David Byrne’s American Utopia by Spike Lee [8/10]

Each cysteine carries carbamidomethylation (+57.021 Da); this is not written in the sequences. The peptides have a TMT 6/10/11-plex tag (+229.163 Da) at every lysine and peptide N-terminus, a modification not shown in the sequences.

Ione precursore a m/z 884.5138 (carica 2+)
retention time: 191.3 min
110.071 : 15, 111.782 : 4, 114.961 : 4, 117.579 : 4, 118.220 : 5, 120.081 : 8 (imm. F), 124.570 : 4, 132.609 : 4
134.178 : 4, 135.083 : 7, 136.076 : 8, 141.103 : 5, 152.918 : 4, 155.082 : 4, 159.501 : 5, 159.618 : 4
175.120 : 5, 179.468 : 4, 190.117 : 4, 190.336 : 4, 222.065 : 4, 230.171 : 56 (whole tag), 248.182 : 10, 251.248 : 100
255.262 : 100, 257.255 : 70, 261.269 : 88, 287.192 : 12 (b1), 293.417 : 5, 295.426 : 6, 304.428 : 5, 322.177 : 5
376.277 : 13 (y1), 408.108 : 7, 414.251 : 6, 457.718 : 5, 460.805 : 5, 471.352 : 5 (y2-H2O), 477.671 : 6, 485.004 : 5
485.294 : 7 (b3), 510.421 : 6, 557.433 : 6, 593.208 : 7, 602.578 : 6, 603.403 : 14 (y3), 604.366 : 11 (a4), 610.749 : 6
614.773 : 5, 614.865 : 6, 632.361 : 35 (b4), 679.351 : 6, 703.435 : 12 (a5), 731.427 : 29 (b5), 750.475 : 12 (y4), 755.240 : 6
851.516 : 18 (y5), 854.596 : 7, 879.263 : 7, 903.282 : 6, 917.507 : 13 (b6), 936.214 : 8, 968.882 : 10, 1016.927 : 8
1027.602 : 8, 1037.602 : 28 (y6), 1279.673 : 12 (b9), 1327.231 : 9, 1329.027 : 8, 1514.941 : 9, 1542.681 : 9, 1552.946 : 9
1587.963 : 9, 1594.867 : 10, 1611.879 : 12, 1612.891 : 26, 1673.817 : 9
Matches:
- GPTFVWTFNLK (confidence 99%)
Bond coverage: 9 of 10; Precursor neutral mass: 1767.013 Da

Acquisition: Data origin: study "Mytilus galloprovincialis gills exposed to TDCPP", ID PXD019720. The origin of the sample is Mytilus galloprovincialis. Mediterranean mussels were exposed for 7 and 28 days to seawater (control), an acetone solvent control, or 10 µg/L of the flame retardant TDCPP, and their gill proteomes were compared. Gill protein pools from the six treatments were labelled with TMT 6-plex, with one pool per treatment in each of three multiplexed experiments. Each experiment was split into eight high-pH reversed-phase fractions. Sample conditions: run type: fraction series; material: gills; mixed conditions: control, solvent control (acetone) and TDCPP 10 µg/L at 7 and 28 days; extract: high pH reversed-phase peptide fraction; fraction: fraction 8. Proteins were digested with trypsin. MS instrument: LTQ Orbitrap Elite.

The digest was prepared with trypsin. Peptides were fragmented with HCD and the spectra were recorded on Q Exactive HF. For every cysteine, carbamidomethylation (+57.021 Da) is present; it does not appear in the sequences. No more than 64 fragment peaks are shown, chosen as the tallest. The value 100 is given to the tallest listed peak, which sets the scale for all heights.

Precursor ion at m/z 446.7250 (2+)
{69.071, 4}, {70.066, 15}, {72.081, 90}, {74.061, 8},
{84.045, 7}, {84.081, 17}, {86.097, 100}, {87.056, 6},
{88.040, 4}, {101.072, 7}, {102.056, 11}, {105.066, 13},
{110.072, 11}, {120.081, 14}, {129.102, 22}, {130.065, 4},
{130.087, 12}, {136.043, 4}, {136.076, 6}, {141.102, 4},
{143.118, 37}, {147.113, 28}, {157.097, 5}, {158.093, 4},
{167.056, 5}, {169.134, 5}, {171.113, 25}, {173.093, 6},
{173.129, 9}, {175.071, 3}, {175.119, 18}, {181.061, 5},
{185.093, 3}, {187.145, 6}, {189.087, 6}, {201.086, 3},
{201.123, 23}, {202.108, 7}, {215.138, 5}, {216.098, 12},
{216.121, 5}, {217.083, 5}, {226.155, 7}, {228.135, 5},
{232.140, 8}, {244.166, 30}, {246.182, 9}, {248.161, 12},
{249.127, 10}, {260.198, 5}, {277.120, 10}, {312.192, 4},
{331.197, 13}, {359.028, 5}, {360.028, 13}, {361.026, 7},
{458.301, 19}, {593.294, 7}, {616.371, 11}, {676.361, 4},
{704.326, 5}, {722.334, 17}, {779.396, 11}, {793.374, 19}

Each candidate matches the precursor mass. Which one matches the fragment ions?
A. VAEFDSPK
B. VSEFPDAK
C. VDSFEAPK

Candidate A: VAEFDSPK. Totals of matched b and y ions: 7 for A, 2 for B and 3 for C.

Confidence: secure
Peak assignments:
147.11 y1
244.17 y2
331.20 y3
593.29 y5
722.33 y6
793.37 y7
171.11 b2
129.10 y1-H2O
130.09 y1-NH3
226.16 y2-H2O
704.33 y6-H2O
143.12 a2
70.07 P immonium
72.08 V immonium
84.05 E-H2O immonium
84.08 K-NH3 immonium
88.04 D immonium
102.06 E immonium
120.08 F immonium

I first saw Talking Heads live soon after they had released their debut Talking Heads: 77, maybe in 1978. After the band, I failed to follow David Byrne’s solo forays into all manner of music but I admired his ironic, askew thinking, and kept touch with his writings. I guess I was skeptical when Spike Lee’s “David Byrne’s American Utopia” hit the cinemas, for it would be a live concert rendered flat in the filming, surely? Not so at all. This movie is a triumph. Since the 1980s, Byrne has been an imaginative choreographer of his concerts and here he assembles an astonishingly diverse and talented group of musicians and singers, maxing out in particular on drums and percussion. On a simple stage set, the dozen performers (including Byrne in resplendent, apt voice) play out elaborate dance scripts as they showcase a wonderful range of Byrne’s simple-yet-intricate tales of modern life. Most rock film directors add little, but Lee employs a rich array of cameras that constantly shift in attention, from birds-eye panoramas to bustling barefoot dance scenes to performer close-ups. He manages to keep Byrne always at the center of his narratives whilst fitting in the panoply of the others in full flight. The overall arc of Byrne’s songs, interspersed with intelligent patter, is that of alienation and coming together. Some rousing political songs stirred my heart. Post-concert footage rounds out the experience beautifully. If you hanker to see a stellar concert, wonderfully rendered, without stepping into a concert hall, David Byrne’s American Utopia is the movie for you.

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